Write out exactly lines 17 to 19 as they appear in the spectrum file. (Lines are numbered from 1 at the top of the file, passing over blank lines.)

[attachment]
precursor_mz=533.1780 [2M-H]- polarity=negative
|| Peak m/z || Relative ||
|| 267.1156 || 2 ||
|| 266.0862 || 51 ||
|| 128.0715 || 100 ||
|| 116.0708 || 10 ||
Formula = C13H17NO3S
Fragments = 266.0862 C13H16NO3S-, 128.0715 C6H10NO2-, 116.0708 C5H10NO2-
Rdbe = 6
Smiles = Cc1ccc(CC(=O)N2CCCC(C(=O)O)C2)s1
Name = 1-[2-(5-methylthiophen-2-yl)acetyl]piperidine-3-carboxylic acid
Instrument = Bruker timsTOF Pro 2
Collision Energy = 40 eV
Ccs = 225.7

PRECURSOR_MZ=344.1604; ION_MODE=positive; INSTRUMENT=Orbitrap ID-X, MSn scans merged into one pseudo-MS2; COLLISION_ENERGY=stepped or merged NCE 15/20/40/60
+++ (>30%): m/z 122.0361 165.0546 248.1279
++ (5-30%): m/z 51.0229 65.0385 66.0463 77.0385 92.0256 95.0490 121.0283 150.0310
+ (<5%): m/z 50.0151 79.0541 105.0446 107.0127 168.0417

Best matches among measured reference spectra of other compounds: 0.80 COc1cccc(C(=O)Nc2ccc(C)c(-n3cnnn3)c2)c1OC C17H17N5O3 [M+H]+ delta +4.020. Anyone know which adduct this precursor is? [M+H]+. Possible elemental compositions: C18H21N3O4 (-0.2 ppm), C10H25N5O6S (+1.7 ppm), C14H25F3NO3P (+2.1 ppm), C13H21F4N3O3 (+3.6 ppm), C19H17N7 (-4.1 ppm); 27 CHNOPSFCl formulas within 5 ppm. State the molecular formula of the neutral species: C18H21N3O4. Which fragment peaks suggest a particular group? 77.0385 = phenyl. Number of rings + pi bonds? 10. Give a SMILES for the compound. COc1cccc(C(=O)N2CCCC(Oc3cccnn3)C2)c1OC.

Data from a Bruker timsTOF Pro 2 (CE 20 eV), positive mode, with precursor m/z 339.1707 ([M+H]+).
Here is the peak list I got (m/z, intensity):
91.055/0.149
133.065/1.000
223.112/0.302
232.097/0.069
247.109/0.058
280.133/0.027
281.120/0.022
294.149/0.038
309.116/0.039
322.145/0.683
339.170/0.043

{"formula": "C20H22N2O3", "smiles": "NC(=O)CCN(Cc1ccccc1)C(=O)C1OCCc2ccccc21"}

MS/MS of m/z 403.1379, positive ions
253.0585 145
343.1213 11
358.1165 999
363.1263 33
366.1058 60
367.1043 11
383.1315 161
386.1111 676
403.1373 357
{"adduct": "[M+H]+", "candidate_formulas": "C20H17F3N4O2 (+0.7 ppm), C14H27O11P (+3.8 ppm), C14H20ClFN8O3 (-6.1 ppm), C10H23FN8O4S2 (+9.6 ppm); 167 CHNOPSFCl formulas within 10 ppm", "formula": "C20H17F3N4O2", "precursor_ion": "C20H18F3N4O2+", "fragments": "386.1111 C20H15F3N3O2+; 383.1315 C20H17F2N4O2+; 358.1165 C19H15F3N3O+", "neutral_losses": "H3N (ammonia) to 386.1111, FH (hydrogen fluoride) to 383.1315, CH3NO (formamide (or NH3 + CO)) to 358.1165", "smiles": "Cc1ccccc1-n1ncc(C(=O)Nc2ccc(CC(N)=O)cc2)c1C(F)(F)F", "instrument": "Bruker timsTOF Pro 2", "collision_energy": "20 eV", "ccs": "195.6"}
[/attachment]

++ (5-30%): m/z 51.0229 65.0385 66.0463 77.0385 92.0256 95.0490 121.0283 150.0310
+ (<5%): m/z 50.0151 79.0541 105.0446 107.0127 168.0417

Best matches among measured reference spectra of other compounds: 0.80 COc1cccc(C(=O)Nc2ccc(C)c(-n3cnnn3)c2)c1OC C17H17N5O3 [M+H]+ delta +4.020. Anyone know which adduct this precursor is? [M+H]+. Possible elemental compositions: C18H21N3O4 (-0.2 ppm), C10H25N5O6S (+1.7 ppm), C14H25F3NO3P (+2.1 ppm), C13H21F4N3O3 (+3.6 ppm), C19H17N7 (-4.1 ppm); 27 CHNOPSFCl formulas within 5 ppm. State the molecular formula of the neutral species: C18H21N3O4. Which fragment peaks suggest a particular group? 77.0385 = phenyl. Number of rings + pi bonds? 10. Give a SMILES for the compound. COc1cccc(C(=O)N2CCCC(Oc3cccnn3)C2)c1OC.